James Bond theme songs, from worst to first
The James Bond films are a part of the American pop culture landscape. Like another British perennial, Doctor Who, you have your favorite, but you never forget your first Bond. And almost more so than the films’ effect on us are the film’s theme songs. Each one is memorable in its own way, some are standards, and some are positively iconic, recognizable after only two or three notes.
With the new film, Skyfall, out this weekend, I’ve taken a listen to them all. And after much debate and shifting about, The Management has compiled a list of fifty years of James Bond theme songs, ranking them from bottom to top.
As is true of any list like this, there will be more than a little dissent. We invite you to use the comments section to express your opinions. Comparisons of the author’s intelligence and/or musical taste to various species of flora and fauna will not be conducive to a spirited argument.
Hall of Fame
Certain songs, as a result of being used in numerous Bond films, or simply because they’re so awesome as they’d take up place in the top of the list, have been accorded the honor of being placed on a dais above the competition, looking down upon the battleground in the way royalty watches a fine joust with detached satisfaction.
James Bond Theme – Rather an obvious one here. technically it is the theme from the first Bond film, Dr. No (1962), but became almost synonymous with the character. It’s appeared in every film since, and rightly so. Monty Norman could have laid his pencil down and never composed again, and he still would get to go straight to Heaven.
007 Theme – First appearing in From Russia With Love and appearing in several films since, usually as background to a chase or fight scene, it’s another John Barry masterpiece, with its high brass and percussion.
These songs are either not from the official Bond series, or in one case, was not used, but are so thematically tied to the films that they deserve mention.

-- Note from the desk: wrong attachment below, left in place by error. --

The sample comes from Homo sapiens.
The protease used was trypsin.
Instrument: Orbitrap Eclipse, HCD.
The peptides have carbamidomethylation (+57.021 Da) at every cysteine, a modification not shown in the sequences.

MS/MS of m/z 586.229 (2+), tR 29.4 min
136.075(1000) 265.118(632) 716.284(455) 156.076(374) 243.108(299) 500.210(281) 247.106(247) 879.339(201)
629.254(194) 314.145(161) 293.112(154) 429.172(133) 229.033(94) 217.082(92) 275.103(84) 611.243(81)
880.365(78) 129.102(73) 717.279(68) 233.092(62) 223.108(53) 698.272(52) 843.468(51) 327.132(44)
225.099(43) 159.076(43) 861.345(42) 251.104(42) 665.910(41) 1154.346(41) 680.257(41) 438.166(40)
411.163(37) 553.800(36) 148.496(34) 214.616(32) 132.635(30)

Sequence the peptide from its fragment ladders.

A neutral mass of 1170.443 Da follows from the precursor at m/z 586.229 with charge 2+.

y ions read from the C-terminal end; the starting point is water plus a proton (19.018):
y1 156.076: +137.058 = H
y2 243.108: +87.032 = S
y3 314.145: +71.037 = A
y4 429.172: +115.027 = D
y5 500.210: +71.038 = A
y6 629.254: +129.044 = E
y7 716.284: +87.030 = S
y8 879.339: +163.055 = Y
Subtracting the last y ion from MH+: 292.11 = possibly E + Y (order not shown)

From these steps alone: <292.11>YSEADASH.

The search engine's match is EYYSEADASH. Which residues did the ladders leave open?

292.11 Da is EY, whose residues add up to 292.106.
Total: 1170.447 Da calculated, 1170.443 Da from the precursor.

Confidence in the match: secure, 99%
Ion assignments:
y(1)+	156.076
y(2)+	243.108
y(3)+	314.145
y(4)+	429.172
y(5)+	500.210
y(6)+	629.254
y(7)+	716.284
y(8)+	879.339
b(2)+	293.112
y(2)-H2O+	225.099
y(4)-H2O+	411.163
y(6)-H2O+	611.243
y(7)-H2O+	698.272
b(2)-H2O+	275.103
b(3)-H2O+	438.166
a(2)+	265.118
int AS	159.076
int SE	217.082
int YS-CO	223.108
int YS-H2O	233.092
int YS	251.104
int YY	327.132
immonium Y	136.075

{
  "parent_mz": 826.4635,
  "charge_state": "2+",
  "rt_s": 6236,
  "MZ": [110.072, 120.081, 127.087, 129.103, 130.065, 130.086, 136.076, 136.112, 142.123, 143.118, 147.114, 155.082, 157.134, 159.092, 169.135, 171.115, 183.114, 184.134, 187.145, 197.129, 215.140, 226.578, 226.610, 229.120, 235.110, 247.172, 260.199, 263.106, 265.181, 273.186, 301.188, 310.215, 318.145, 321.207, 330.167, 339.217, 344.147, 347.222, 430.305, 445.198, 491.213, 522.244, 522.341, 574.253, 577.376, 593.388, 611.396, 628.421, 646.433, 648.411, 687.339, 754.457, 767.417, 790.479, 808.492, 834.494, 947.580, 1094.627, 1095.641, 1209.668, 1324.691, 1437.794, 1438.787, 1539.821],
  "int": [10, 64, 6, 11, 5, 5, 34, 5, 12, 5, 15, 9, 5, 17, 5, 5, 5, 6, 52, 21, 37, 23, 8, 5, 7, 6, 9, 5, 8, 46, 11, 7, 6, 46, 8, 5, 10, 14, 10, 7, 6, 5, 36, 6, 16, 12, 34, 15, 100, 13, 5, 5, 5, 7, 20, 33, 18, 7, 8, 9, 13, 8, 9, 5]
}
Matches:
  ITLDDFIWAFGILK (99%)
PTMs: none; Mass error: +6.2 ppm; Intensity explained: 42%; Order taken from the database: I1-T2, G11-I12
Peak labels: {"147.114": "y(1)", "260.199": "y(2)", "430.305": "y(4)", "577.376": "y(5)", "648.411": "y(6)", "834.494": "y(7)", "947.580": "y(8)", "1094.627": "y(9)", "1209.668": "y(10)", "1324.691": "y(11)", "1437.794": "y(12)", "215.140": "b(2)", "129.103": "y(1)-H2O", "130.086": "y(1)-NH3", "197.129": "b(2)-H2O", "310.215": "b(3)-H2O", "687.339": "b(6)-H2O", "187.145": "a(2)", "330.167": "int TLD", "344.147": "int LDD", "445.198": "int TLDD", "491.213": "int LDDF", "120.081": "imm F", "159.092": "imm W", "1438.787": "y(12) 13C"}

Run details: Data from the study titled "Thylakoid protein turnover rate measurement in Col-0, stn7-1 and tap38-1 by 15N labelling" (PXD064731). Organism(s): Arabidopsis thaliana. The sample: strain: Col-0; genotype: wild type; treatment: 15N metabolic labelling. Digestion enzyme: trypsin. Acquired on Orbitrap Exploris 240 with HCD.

Casino Royale – Not the recent Daniel Craig film, but the screwball comedy with David Niven, Peter Sellers, Woody Allen, Daliah Lavi, and in that order. With a score and main theme by Herb Alpert and the Tijuana Brass, and the classic “The Look of Love” by Mr. Burt Bacharach, it’s a chaotic jumboort of a film, as memorable as any of the main series.
Mr. Kiss Kiss Bang Bang – This theme song was originally intended to be the theme for Thunderball, but after versions were recorded by both Dionne Warwick and the grande dame of Bond, Shirley Bassey, the song was scrapped for the Tom Jones number with which we are all acquainted. The decision was that the song needed to incorporate the title (a rule that fell by the wayside in later years, as you shall see. Recent releases of the film’s soundtrack feature both recordings. There’s an urban legend that maintains that “Mr. Kiss Kiss Bang Bang” is the Japanese name for 007. It is from this song that both the 2005 film and the first episode of Torchwood got their name.
Never Say Never Again – The history of Kevin McClory is a long one. To summarize, he was the first person to have the film rights to Bond, helped write the screenplay that eventually became the novel Thunderball, and got writer’s credit on the novel (after a court case) and held the film rights to Thunderball until his death. He also held the film rights to SPECTRE, which is why the organization stopped appearing in the films after that one. He tried many times to use his filmrights, but the only successful attempt was this film, in which they got Sean Connery to trturn to the role that made him world-famous. The song is quite good, incorporates the theme well, and come on, it’s Sean Connery as Bond again, I refuse to give anything in the film a serious dig. Yes, EVEN the hologrammy-shocky video game.
Spy Hard – The film was one of a long series of film spoofs in the Airplane! mold, starring Leslie Nielsen. But it’s the theme song by “Weird Al” Yankovic that we honor here. An original song, in the style of Bond themes, particularly Thunderball (with an obvious nod to the end of Goldfinger), sung by Al, over a Bond-esque title sequence, also directed by him, his first foray into directing.
Dr. Evil theme – from the second Austin powers film, The Spy Who Shagged Me, the song, by Brooklyn’s ambassadors of love, They Might Be Giants, and performed by John Flansburgh’s wife Robin Goldwasser, is a note-perfect sendup of the “villain song” that many Bond films have featured as their main theme.
Goodbye, Mr. Bond – by Buffalo-based rock band Blotto, the song was the last tune on their third album, Combo Akimbo. Singer Bowtie Blotto took the role of the baddie who had the joy of welcoming the superspy to his “fortress retreat”. It features a number of original but very 007-reminiscent motifs, as well as witty lyrics that you could easily hear come from any Bond villain, and probably have.